The GenoVive Team




Felsted, J. A.-D. (2010). Genetically determined differences in brain response to a primary food

reward. Journal of Neuroscience,30(7): 2428-32.

Grimm, E. R. (2011). Genetics of Eating Behavior: Established and Emerging Concepts. Nutrition

Reviews, 69(1): 52-60.

Rapuano, K.M.-D. (2017). Genetic risk for obesity predicts nucleus accumbens size and

responsivity to real-world food cues. PNAS, 114(1)160-165.

Stice, E.S. (2008). Relation between obesity and blunted striatal response to food is moderated

by TaqIA A1 allele. Science, 322(5900): 449-452.

Stice, E.S. (2008). Relation of reward from food intake and anticipated food intake to obesity; a

functional magnetic resonance imaging study. Journal of Abnormal Psychology, 117(4):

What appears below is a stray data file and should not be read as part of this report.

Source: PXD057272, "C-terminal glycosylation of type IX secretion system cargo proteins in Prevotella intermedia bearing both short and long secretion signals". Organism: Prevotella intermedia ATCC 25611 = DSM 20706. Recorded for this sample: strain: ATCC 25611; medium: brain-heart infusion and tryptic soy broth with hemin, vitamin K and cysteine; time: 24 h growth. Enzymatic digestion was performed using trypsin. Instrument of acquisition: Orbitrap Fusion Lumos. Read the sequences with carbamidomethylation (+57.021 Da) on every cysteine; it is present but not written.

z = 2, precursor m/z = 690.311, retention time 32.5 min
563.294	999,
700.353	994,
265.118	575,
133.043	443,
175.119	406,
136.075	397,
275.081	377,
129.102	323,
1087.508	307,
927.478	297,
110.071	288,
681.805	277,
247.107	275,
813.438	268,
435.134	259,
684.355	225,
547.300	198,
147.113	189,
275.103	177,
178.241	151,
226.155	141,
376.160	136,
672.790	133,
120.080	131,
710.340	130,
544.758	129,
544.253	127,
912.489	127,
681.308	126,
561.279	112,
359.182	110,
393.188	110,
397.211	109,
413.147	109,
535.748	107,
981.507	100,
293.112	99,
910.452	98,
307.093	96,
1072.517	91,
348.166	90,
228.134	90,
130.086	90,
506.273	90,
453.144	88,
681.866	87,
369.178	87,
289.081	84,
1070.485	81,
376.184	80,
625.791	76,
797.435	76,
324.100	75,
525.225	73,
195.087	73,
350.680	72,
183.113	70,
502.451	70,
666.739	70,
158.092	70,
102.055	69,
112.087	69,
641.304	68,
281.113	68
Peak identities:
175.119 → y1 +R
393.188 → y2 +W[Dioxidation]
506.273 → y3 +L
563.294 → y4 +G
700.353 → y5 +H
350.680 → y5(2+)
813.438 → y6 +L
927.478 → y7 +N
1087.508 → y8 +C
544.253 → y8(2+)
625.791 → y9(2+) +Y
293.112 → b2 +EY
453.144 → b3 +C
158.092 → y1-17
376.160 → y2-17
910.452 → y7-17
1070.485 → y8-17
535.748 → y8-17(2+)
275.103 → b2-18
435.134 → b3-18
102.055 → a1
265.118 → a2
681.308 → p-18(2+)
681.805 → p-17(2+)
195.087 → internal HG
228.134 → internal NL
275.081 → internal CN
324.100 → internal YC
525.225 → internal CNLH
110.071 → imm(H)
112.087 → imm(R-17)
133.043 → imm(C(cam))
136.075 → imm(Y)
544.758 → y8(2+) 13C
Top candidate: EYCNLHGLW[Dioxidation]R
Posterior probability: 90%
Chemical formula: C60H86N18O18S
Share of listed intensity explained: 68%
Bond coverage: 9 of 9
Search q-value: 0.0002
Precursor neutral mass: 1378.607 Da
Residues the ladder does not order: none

Yu, Y.-H. V. (2015). Metabolic vs. hedonic obesity: a conceptual distinction and its clinical

Implications. Obesity Reviews, 16: 234-247.


Exercise for mood, health and weight management

Brain-derived neurotrophic factor (BDNF) is a growth factor found abundantly in the brain and is known to play a key role in neuronal cell survival, synaptic plasticity and synaptogenesis (Wrann, 2013). Particularly relevant is its function in the hippocampus which is an area of the brain responsible for learning and development, therefore, studies have looked into the association of cognitive abilities and BDNF plasma or serum levels (Zoladz, 2010).

It has been shown that higher levels of plasma or serum BDNF correlates with good brain function, positive mood and better memory performance which has led to studies looking at how BDNF levels are increased (Gomez-Pinilla, 2013). Of interest is the exercise induced increase of BDNF expression which has been consistently found in rodent studies and now human studies are beginning to replicate findings (Zoladz, 2010).